with commentary from two American commentators, one who was sacked afterwards for his over exuberance, and  how it was reenacted  in a film of BILLY MILLS' life , "Running Brave"

In another video on Youtube Billy Mills talks about his preparation for the race over the previous months and relives that memorable last lap. Very inspiring!
 So if you are racing this weekend, as you reach the last quarter mile....think of  the finish put in by BILLY MILLS in that 1964 Olympic final and go for it!!  Have a good one. I'll be looking for a good performance from Julia Armstrong http://www.runningtolearn.com/
in the Edinburgh Marathon and a category win at the very least.

Tuesday, 17 May 2011

Running to and from.....

 Sunday's race certainly made for a large withdrawal from the energy bank which was only to be expected.  But that's what 100% effort, 100% adrenalin driven  racing is all about, isn't it? Omelettes, eggs and all that.  
 Needless to say  a drop to 9/10 minute mileing on the trails on Monday and yesterday  compared to  6.52 average in the Manchester 10K.
 I  have entered the Manchester Parks Race series,  so unfortunately I'll have to don the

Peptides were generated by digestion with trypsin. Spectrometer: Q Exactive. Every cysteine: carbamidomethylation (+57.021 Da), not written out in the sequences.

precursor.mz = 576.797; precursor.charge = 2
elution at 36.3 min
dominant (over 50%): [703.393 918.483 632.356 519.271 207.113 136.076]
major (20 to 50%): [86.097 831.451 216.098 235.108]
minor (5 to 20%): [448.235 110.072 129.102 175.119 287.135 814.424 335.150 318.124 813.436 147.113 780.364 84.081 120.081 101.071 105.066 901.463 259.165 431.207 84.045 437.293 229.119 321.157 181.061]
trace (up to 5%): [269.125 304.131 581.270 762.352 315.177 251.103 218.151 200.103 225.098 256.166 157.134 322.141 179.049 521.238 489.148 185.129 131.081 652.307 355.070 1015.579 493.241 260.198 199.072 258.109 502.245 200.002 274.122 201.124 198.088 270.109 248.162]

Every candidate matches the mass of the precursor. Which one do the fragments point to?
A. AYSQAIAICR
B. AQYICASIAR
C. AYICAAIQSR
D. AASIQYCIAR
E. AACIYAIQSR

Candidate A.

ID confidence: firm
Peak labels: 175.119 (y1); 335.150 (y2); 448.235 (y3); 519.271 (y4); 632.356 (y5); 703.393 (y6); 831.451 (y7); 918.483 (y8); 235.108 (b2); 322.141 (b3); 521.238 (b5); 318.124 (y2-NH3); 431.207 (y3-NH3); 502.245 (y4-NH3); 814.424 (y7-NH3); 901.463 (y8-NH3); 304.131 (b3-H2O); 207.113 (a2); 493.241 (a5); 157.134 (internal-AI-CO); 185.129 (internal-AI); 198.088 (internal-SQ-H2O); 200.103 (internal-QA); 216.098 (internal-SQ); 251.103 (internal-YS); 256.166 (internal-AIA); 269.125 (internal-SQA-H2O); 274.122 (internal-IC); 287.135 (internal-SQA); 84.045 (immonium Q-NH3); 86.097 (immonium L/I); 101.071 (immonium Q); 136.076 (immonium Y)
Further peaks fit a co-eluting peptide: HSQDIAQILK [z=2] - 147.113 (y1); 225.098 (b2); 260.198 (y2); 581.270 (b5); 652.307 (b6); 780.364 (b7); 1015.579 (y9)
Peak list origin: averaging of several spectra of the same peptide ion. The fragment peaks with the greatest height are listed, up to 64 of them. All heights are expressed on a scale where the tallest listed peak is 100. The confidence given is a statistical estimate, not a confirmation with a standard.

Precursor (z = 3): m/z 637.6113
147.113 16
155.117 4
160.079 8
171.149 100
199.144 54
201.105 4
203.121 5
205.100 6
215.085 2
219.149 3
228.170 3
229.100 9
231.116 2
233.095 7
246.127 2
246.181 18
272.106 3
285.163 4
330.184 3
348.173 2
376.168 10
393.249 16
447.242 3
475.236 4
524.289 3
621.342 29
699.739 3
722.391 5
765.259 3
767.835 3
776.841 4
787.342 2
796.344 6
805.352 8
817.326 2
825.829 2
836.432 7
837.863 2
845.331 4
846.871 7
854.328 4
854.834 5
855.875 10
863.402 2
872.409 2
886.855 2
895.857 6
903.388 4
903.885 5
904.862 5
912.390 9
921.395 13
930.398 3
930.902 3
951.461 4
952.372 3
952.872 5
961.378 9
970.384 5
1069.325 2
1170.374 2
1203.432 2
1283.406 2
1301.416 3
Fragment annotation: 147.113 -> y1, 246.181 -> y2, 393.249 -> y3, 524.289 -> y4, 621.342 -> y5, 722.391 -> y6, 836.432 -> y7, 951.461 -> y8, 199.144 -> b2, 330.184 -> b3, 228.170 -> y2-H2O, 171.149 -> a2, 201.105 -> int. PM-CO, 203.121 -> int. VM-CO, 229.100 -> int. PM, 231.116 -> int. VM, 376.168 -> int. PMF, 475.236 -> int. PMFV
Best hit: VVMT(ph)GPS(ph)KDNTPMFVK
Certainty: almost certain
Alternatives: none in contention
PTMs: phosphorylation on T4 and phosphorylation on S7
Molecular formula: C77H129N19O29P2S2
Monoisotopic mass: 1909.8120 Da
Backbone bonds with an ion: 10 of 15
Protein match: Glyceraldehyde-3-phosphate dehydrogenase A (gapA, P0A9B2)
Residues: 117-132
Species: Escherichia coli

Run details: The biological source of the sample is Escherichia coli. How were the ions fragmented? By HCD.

racing vest again this Sunday for the first event .   Another  week off would have suited better.
The series is great value at £15 for 5 races with the first event being a 5K organised by Salford Harriers on the hilly Heaton Park course.
 So yet another visit to the venue of my racing debut  as a young teenager.   Sunday of course served another  large dollop of nostalgia with the part of my warm up and part of the race
route itself recovering sections of my "to and from runs" school to home (and reverse).

 I first started the "run home and run back" routine in the upper 5th (form 5 or year 11 as I think they call it now).  The rest of the lads in the year  would head down to the St. Bede's College playing fields ,  a mile or so from the school ,for rugby or football.  When I was younger I would do the same;  finish at 4 and it would be past 5 by the time I made it home, taking two buses to cross from South to North Manchester.